5 Things That Happen to Our Body When We Fall in Love

5 Things That Happen to Our Body When We Fall in Love

Just the thought of our beloved can improve our mood, and that's because the emotion of love is not just playing out in your mind.


There are thousands of songs, poems, books, and movies about love. We really care about it and it affects us in a deep way. Who hasn't felt a flutter in their heart, butterflies in their stomach, and gotten a little nervous at the sight of their partner? Just the thought of our beloved can improve our mood, and that's because the emotion of love is not just playing out in your mind. It also has a physical effect on us.


When we are in love, neurochemicals like dopamine and oxytocin flow into areas in our brain that are connected with pleasure and rewards. Love has physical and psychological responses like less perceived pain and a stronger desire for intercourse with your partner. Not that just, even acts like cuddling, hugging, and kissing can reduce stress and increase feelings of calm, trust, and security because of oxytocin.


There are more ways in which love affects our bodies. Here are five ways it affects us and they are all beneficial to us:

1. It can boost passion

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People in love might find themselves lusting after their partners a lot. It might be hard to keep your hands off of each other then, but why does that happen? Hormones come into play here. Androgen, which is a group of hormones like testosterone, boost your desire for your partner whom you love. These hormones also increase when you have intercourse and it's a cycle, which further gets fortified thanks to the release of oxytocin and dopamine, according to Healthline. Physical intimacy with your partner can also have health benefits, and who doesn't want a more passionate romantic life?


2. You might experience euphoria 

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When we are in love, we might feel euphoric at the prospect of spending time with our beloved. Just hearing their name or listening to a song that reminds you of them might make you feel excited. This happens to us because of the neurotransmitter dopamine. Just thinking about the things and people we love might be enough to release dopamine, which makes us excited and eager to see them. From the perspective of evolution, this feeling helped people choose the partner they would reproduce with.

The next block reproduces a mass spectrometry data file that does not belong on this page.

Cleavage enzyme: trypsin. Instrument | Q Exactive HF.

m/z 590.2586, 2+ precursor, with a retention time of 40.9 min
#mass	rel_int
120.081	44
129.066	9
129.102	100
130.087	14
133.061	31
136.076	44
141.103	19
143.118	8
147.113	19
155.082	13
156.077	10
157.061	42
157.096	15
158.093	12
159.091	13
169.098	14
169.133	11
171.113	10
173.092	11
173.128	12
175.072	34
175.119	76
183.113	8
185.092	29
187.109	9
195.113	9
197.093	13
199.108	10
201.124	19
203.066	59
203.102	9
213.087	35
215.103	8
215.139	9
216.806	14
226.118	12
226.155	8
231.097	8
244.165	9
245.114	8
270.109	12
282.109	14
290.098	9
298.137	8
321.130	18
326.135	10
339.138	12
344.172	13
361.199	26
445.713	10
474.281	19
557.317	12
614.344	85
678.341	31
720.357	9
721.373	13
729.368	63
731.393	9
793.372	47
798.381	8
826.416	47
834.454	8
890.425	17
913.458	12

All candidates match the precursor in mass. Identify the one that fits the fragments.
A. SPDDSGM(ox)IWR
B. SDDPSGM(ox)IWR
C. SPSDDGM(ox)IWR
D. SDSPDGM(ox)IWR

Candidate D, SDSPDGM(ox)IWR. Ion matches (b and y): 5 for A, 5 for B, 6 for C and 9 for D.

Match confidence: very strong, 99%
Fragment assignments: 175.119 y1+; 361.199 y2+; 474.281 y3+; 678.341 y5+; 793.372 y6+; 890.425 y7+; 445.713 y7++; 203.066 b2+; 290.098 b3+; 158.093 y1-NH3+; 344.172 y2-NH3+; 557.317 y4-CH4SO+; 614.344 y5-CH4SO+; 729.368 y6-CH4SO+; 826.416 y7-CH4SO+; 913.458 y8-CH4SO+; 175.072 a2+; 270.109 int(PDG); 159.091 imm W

3. It can reduce your blood pressure 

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A 2007 study, The Effects of Marriage on Health: A Synthesis of Recent Research Evidence, published by the US Department of Health Services observed the relationship between marriage, physical health, and how long people live. They found that married couples had lower blood pressure and they were at a reduced risk for cardiovascular disease. An increase in blood pressure or hypertension can increase our risks for heart attack, stroke, and kidney failure, according to Business Insider.


4. You might live longer 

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If you're in a loving relationship, you might live longer and there are studies to prove that. A 2011 review of 95 articles, published in the American Journal of Epidemiology, looked at the death rate of single people and compared it to that of people who were married or lived with partners. The review authors found that single people were at higher risk for early death.


Another study that took place in 2012, published by American Psychological Association, also had evidence that those in love can have a longer life. For the study, researchers look at people who had coronary artery bypass grafting. Among those, patients who were married when they had the surgery were 2.5 times more likely to still be alive 15 years later. Those who were highly satisfied in their marriage were 3.2 times more likely to be living for the next 15 years.


5.  It can reduce pain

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Who knew, huh! A 2010 study published in the journal PLoS ONE took fMRI found that when people in new romantic relationships were shown photos of their partners, their brain was reacting in a way to reduce the feeling of pain. "When people are in this passionate, all-consuming phase of love, there are significant alterations in their mood that are impacting their experience of pain," Dr. Sean Mackey, senior author of the study, told Stanford Medicine News Center, according to Business Insider.

Disclaimer: This article is based on insights from different sources. The views expressed here are those of the writer.








Cover image source: Getty Images | Photo by Arina Krasnikova